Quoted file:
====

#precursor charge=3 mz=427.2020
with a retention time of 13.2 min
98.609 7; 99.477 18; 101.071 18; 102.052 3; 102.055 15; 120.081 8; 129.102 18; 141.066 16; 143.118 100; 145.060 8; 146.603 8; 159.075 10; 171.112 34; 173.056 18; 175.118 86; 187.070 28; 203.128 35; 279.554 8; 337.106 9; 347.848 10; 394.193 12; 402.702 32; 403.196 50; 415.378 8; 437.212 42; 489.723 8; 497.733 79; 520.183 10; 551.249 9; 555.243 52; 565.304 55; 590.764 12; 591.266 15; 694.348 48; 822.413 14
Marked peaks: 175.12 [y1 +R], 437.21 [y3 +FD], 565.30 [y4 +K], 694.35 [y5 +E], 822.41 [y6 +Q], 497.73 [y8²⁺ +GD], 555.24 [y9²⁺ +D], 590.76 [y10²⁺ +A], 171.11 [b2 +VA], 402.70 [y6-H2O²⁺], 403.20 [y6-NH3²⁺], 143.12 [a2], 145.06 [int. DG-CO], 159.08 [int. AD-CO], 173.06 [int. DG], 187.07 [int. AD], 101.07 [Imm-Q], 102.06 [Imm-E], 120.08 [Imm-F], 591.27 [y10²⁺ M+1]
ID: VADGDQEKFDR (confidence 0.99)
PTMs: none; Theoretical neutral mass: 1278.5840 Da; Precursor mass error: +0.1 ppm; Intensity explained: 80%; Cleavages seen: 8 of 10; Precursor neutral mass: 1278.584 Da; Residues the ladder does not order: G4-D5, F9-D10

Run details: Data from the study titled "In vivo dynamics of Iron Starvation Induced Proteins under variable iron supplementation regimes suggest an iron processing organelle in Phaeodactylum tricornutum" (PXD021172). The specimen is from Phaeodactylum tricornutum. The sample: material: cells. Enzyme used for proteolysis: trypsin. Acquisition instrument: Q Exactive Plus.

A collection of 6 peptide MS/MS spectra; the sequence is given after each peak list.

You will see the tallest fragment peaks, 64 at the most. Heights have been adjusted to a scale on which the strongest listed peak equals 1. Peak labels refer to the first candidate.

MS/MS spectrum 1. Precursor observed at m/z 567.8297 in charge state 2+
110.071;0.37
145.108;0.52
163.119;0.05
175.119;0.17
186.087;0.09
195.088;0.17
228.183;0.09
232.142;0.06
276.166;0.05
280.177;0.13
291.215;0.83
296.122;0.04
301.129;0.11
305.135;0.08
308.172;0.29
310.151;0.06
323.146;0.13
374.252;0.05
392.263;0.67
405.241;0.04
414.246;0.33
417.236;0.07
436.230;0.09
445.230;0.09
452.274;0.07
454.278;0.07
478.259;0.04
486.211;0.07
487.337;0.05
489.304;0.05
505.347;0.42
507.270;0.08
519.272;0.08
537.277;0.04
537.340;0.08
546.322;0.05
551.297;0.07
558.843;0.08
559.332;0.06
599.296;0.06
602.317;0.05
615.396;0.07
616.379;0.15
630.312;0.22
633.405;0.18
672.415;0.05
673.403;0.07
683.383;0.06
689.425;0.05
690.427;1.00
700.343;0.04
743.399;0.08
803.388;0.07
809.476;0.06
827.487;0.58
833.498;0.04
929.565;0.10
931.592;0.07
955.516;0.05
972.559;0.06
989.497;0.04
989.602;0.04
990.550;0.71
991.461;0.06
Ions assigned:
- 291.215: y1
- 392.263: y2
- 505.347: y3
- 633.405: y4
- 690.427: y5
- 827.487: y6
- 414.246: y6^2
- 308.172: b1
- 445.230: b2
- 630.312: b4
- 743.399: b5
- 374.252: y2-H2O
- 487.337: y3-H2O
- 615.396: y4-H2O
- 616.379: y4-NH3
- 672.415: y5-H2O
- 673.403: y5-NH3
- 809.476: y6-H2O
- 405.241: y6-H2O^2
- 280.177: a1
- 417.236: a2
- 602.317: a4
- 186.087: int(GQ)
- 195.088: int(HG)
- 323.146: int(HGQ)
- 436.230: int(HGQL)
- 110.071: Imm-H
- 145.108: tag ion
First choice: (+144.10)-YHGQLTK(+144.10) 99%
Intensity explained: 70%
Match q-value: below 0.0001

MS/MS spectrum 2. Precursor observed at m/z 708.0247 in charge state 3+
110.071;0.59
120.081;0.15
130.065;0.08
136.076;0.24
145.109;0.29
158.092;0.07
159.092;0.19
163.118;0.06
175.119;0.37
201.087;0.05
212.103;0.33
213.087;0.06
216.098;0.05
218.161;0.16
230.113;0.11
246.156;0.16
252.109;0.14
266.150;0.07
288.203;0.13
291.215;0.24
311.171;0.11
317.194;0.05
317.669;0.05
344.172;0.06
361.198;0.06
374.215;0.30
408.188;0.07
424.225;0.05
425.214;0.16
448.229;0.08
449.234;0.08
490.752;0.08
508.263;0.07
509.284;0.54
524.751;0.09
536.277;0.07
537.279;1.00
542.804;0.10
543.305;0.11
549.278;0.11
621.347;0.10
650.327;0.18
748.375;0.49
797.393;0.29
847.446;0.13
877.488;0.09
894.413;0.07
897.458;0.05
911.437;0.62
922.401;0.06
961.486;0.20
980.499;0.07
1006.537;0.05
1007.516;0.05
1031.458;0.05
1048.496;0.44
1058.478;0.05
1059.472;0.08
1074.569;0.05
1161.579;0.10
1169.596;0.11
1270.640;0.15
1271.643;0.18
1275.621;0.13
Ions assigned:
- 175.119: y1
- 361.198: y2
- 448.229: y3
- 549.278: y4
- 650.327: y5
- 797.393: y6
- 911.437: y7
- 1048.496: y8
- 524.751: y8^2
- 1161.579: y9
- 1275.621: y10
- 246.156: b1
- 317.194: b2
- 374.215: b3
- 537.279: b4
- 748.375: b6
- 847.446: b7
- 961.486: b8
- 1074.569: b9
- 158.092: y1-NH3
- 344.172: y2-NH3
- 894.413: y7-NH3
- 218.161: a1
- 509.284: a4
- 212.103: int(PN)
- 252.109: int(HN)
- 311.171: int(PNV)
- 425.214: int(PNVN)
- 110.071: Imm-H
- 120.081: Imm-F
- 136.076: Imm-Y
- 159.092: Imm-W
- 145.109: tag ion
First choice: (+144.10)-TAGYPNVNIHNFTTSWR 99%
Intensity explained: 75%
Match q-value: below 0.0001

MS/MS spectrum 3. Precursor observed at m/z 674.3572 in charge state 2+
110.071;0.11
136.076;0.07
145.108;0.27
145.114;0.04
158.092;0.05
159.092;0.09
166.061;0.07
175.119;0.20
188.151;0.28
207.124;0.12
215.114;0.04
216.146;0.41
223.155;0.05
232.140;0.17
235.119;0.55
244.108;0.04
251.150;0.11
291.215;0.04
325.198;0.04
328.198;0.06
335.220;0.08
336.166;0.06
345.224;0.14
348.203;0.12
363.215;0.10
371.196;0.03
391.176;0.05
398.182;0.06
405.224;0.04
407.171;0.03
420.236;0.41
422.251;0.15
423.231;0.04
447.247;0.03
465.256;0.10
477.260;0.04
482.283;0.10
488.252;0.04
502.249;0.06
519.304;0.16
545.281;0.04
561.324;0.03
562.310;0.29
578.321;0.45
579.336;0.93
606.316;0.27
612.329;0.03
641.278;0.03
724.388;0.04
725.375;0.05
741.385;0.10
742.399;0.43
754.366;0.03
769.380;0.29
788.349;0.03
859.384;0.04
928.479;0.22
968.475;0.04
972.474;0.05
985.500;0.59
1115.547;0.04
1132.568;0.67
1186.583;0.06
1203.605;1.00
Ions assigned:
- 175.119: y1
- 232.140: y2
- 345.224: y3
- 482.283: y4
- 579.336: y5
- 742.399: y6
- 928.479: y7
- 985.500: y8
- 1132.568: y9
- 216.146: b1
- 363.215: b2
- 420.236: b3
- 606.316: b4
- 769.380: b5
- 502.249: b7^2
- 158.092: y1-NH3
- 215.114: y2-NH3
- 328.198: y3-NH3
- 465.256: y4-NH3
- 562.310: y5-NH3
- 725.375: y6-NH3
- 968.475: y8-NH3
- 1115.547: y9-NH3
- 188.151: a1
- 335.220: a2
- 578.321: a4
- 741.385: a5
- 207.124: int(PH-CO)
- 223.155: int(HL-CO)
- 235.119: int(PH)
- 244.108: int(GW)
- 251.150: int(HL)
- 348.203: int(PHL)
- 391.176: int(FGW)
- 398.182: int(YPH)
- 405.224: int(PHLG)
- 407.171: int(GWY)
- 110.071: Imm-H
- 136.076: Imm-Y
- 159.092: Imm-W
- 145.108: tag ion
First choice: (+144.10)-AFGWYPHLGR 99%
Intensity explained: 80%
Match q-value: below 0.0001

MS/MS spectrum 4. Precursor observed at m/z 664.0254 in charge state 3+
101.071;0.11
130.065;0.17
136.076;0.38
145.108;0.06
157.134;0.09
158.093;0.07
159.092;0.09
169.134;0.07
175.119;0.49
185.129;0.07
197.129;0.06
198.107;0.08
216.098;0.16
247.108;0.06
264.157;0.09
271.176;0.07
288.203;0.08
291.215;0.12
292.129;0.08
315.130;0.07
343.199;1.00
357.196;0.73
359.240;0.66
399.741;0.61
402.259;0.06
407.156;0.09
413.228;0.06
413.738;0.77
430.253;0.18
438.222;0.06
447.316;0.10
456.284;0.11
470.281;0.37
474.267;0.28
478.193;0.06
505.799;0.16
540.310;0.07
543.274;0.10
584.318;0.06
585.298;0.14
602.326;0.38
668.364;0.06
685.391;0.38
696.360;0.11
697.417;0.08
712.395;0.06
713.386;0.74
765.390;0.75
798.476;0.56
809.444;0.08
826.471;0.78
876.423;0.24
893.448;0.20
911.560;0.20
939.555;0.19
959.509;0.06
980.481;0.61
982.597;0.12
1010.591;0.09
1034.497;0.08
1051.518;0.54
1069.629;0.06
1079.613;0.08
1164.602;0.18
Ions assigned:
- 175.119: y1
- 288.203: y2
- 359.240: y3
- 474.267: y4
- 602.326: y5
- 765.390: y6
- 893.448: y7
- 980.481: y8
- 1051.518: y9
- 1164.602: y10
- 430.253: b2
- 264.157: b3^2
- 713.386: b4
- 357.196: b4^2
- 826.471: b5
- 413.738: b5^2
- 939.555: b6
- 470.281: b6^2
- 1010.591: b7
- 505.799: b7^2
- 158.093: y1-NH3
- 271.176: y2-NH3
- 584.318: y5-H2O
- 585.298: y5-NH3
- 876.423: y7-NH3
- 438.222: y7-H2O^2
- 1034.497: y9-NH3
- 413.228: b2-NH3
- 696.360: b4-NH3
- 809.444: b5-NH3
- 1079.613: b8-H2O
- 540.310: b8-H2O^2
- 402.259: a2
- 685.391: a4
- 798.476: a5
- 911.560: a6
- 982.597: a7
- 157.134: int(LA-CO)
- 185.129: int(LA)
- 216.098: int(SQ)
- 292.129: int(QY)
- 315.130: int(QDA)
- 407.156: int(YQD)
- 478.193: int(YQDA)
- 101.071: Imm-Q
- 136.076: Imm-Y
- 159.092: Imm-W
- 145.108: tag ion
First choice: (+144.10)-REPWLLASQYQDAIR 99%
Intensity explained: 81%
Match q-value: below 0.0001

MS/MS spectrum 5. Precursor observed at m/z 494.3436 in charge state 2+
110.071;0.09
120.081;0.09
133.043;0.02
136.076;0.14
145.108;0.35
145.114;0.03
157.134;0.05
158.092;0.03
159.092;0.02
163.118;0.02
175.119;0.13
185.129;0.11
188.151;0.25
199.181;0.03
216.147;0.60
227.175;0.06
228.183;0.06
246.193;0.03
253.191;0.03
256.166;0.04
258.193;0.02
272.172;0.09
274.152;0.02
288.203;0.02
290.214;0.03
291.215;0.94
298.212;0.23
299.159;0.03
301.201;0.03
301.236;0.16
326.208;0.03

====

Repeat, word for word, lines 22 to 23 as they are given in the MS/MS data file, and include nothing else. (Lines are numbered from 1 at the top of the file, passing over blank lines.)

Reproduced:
296.122;0.04
301.129;0.11